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Hill Foundations Attract Cash

Telecom, biotech, automakers, defense and cigarette manufacturers are among the more than 100 companies that donated hundreds of thousands of dollars over the past six months to the Congressional Black Caucus Foundation and the Congressional Hispanic Caucus Institute, the most prominent minority-based charities that are connected to Members of Congress.

Included in the group are such corporate giants as Altria, Amgen, Dell, Ford and Lockheed Martin.

Along with lobbyists, unions and other interest groups, they gave nearly $2 million to the CBCF and more than $1.5 million to the CHCI.

Many of the companies contributing to the charities insist the donations, which fund foundations’ scholarship programs, fellowships, internships, legislative conferences and annual galas, are part of being good corporate citizens and are not an extension of their lobbying efforts.

“Our contributions are part of our community relations effort, not a lobbying one,” said Christin Baker, a spokeswoman for Ford Motor Co.

The struggling automaker contributed $75,000 to the CHCI and $25,000 to the CBCF, part of a commitment that is more than two decades old, Baker said.

But the foundations, whose boards are heavily represented by lawmakers, also provide companies unique access to Members of Congress.

The CHCI board, for example, is made up of 68 people, including 26 Members of Congress and one Delegate.

The foundation’s chairwoman, Rep. Nydia Velázquez (D-N.Y.), also chairs the Congressional Hispanic Caucus and is a senior member of the House Financial Services Committee.

The full board includes several lobbyists, along with corporate representatives from companies such as PG&E Corp., Dell, UPS and Univision.

The CHCI, for its part, says that supportive companies’ lobbying efforts and the 501(c)(3)’s activities are completely separate. The foundation is nonpartisan and does not lobby Congress.

“Our board is comprised of leaders from the Hispanic community, Members of Congress and leaders in all sectors — nonprofits, small business, corporate — so it’s got representatives from a lot of different sectors that come together to support our mission,” CHCI President Esther Aguilera said.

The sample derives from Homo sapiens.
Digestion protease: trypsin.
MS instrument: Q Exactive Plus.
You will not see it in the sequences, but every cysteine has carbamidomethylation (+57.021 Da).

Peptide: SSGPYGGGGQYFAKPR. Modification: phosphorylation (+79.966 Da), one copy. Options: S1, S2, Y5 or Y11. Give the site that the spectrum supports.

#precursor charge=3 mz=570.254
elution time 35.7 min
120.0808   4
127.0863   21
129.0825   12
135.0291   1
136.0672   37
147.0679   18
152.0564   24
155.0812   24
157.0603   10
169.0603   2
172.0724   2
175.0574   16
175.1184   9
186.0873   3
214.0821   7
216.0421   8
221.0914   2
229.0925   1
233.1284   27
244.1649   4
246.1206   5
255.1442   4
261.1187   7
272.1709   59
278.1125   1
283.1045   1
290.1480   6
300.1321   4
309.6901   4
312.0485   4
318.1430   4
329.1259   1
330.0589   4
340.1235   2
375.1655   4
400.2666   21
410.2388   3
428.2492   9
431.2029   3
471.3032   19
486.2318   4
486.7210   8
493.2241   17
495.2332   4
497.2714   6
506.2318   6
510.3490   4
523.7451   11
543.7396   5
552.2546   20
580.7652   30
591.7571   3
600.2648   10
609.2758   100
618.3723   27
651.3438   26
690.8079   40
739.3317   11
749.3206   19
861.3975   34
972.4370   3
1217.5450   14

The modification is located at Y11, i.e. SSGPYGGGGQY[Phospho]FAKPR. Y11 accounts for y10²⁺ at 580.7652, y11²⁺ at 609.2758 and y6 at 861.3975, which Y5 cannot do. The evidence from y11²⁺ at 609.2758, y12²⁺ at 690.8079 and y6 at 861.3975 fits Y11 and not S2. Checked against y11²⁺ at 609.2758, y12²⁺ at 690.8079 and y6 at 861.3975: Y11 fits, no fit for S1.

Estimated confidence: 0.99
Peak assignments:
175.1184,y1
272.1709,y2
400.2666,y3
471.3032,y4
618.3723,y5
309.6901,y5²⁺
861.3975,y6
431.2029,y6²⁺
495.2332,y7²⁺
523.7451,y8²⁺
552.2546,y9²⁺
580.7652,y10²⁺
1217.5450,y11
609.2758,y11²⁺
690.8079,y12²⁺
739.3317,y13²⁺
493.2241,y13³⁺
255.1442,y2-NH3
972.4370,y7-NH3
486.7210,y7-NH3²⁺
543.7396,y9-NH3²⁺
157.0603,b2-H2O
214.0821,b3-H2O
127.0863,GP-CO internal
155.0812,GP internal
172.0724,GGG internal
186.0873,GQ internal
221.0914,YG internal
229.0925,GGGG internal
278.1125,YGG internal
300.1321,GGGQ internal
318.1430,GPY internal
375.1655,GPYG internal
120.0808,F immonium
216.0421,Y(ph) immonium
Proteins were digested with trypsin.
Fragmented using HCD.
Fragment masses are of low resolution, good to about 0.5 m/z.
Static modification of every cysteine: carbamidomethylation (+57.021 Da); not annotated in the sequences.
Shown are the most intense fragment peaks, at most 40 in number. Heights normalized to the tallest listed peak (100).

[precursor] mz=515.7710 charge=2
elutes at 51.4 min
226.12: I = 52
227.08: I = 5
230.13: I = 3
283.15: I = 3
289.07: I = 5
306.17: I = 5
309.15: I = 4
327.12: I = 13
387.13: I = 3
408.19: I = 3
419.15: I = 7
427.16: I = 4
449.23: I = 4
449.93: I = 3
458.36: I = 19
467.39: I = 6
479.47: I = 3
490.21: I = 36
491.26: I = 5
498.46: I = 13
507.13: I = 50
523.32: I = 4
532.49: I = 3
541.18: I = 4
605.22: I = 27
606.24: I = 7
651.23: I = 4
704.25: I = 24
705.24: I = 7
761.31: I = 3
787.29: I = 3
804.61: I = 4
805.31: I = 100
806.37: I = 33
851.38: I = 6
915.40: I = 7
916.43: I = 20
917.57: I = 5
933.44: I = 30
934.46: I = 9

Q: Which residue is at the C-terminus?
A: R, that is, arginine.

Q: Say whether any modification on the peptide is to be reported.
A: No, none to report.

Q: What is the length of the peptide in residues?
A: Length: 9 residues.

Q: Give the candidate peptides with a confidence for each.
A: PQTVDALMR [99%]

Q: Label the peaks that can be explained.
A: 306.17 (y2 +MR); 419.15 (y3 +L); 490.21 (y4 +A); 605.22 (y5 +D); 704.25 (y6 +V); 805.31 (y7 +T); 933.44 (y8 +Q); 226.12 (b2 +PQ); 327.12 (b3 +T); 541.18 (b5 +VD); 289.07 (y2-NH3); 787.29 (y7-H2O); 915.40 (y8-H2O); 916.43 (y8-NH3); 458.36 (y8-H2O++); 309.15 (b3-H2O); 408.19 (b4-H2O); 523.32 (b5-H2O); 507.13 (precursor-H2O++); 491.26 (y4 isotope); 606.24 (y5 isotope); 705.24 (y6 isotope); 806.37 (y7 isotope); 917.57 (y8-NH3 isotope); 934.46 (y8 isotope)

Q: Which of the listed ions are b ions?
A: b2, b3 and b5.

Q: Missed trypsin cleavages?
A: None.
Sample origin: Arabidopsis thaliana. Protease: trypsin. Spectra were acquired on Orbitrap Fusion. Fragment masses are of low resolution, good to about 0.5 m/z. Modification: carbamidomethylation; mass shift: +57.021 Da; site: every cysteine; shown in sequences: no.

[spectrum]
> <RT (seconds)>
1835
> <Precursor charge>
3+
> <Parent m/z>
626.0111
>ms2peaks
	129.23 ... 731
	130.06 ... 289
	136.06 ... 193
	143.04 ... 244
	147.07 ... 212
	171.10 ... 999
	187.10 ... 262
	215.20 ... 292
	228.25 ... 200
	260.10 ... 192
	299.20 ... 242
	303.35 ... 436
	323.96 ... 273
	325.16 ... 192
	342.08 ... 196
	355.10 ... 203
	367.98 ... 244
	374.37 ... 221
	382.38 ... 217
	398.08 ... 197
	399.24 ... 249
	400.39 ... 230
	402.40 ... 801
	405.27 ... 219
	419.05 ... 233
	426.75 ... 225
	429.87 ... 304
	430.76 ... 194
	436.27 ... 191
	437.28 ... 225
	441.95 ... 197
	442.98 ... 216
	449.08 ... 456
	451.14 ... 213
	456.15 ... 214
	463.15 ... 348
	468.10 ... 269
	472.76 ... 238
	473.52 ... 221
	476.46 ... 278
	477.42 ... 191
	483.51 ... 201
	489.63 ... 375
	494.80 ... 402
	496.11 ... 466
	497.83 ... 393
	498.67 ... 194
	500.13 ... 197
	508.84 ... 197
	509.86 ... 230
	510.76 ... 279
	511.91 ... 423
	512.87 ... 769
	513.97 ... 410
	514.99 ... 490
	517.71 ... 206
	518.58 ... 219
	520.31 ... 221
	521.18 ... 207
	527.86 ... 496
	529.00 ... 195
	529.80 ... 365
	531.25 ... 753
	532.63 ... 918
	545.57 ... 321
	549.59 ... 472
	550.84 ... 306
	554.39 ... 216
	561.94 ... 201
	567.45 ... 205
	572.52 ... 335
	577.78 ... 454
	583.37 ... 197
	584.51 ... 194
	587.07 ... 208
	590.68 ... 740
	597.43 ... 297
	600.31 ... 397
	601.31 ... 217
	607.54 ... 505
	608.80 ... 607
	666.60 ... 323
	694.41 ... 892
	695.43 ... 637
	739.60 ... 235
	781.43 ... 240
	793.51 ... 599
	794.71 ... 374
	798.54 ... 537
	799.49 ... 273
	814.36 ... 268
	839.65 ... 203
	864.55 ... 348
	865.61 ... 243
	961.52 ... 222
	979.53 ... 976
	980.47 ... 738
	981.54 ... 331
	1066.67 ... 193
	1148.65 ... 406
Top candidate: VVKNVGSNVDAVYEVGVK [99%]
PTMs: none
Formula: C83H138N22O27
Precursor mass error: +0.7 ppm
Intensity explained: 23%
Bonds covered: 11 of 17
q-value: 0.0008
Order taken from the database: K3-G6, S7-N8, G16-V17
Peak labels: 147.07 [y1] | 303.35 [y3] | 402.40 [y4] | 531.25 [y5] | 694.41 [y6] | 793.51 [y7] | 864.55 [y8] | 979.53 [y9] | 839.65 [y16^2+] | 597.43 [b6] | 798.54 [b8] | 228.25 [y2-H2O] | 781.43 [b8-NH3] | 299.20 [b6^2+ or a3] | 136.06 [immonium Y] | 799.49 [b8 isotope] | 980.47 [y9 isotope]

“Board members strictly work on [CHCI’s] mission when conducting board business,” Aguilera added.

This is the first year corporate donations to Member-supported charities have been revealed.

As part of the Honest Leadership and Open Government Act, corporations and their lobbyists are now required to report semiannually donations they make to lawmaker-supported charities and charities with a large number of Members on their board.

There is no contribution limit for companies and lobbyists or anyone else who gives to Member-supported charities.

The practice of corporations contributing to charities associated with Members of Congress first came under scrutiny after it was revealed that then-House Majority Leader Tom DeLay (R-Texas) had received millions of dollars from companies contributing to the DeLay Foundation for Kids.

Critics of the corporate donations argue that the money not only allows companies and lobbyists to curry favor with lawmakers, it also gives them an opportunity to have more face time with politicians.

“Anytime you have some very big-money events funded by corporations that have business pending before public officials and they are all working together in these dinners, receptions and events, or honoring a public official, it’s worrisome,” said Craig Holman of Public Citizen.

Altria Group Inc., the parent company to Philip Morris, was by far the most prolific donor to the minority-based foundations over the past six months.

Altria gave the CBCF $206,000 in August, coinciding with the foundation’s annual legislative conference. The company donated an additional $100,000 to the CBC to bring victims of Hurricane Katrina to Washington for the Obama inauguration, Altria spokesman Bill Phelps said.